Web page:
False Allegations of Child Abuse
A false accusation of child abuse is no laughing matter. You’ve got a lot on your plate at this point with the divorce process itself, and dumping this on top adds more stress and confusion. Sadly, we’ve experienced a lot more cases with instances of false accusations than we’d like. However, this experience has taught us that it is more common than you’d believe so try your best not to let this add an additional burden.
California dictates that children are to have frequent and continued contact with both parents, except when there are allegations of abuse made by one parent toward the other, and the allegations are determined to be supported by strong evidence. A parent who is falsely accused of child abuse must take immediate action in response to the accusations, and if you don’t have one currently, it’s best to seek the advice and guidance of an experienced family law attorney. Keep in mind if there is any criminal law matters present in your case (especially related to past child abuse), you’ll need to seek the advice of a criminal law attorney instead.
With the guidance of a family law attorney, the first step is to put together a list of witnesses and statements from those who can testify regarding your parenting. They should also be able to speak to their own personal knowledge of the allegations your spouse made.
The investigative process that follows is a vital part of succeeding in cases that involve false accusations of child abuse. In addition, so long as a parent can afford this type of litigation, it’s strongly recommended to immediately involve a forensic psychological evaluator (appointed by the court), or, obtain the deposition of your spouse who alleges abuse. It’s also recommended to gather any witnesses your spouse claims witnessed the abuse. These witnesses can include any doctors who have attested to or have reported the abuse (if this applies to your situation).
There isn’t one concrete method used to successfully defend against these allegations in family law. On the other hand, there are plenty of ways to mishandle them. Keep in mind several aspects which are all common among successful defense cases, as mentioned above:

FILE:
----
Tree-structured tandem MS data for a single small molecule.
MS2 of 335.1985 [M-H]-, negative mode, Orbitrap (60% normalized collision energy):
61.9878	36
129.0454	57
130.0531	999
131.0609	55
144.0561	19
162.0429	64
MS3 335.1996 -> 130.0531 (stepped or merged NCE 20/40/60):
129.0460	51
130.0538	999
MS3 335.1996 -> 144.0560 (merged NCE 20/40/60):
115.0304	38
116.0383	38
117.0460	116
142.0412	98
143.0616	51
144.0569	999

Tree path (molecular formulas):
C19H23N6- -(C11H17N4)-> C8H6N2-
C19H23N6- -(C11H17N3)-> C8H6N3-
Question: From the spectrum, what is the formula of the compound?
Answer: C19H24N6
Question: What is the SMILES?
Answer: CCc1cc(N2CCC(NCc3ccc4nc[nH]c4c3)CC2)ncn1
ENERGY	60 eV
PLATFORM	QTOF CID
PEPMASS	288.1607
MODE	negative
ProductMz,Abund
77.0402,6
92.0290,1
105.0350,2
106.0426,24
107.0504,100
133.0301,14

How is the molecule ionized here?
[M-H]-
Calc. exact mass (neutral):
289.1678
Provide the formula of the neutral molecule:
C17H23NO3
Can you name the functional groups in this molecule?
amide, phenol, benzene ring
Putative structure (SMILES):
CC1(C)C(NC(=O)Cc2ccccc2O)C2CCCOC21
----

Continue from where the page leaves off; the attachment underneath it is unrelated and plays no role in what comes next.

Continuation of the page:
- A thorough investigation,
- Witness depositions with discovery on the issues of child abuse,
- The involvement of a forensic psychologist
Employment of these things, along with the assistance of a family law attorney will usually yield the best results for you.
The Burden of Proof
Assume for a moment that the burden of proof for the allegations is not met. This will raise a handful of relevant questions involving the implications for both parties – the accuser and accused.
For the accusing parent: If the court finds that this parent made a false allegation of abuse, it can order supervised visitation with the child, or limit this parent’s custody (or visitation) in the event it finds that this parent made the allegations falsely with the goal of interfering with the other parent’s contact with the child. Now, if the court finds that the allegations were made without bad intent and the parent truly believed that the child was being abused, it cannot order limits or supervised visitations.
In addition to the court’s ability to order supervised or limited visitation, the court could also order monetary sanctions against a parent who made the false allegations of child abuse in a divorce. The penalty cannot exceed the total cost that was incurred by the falsely accused parent in defending against the allegations. This cost includes attorney’s fees in defense against the allegations, as well as the fees incurred in seeking the court sanction against the accuser.
If you find yourself involved in a case where you truly feel abuse is present, or, you’re being accused of child abuse, please contact us immediately. This subject is very serious, and time is of the essence for all parties involved.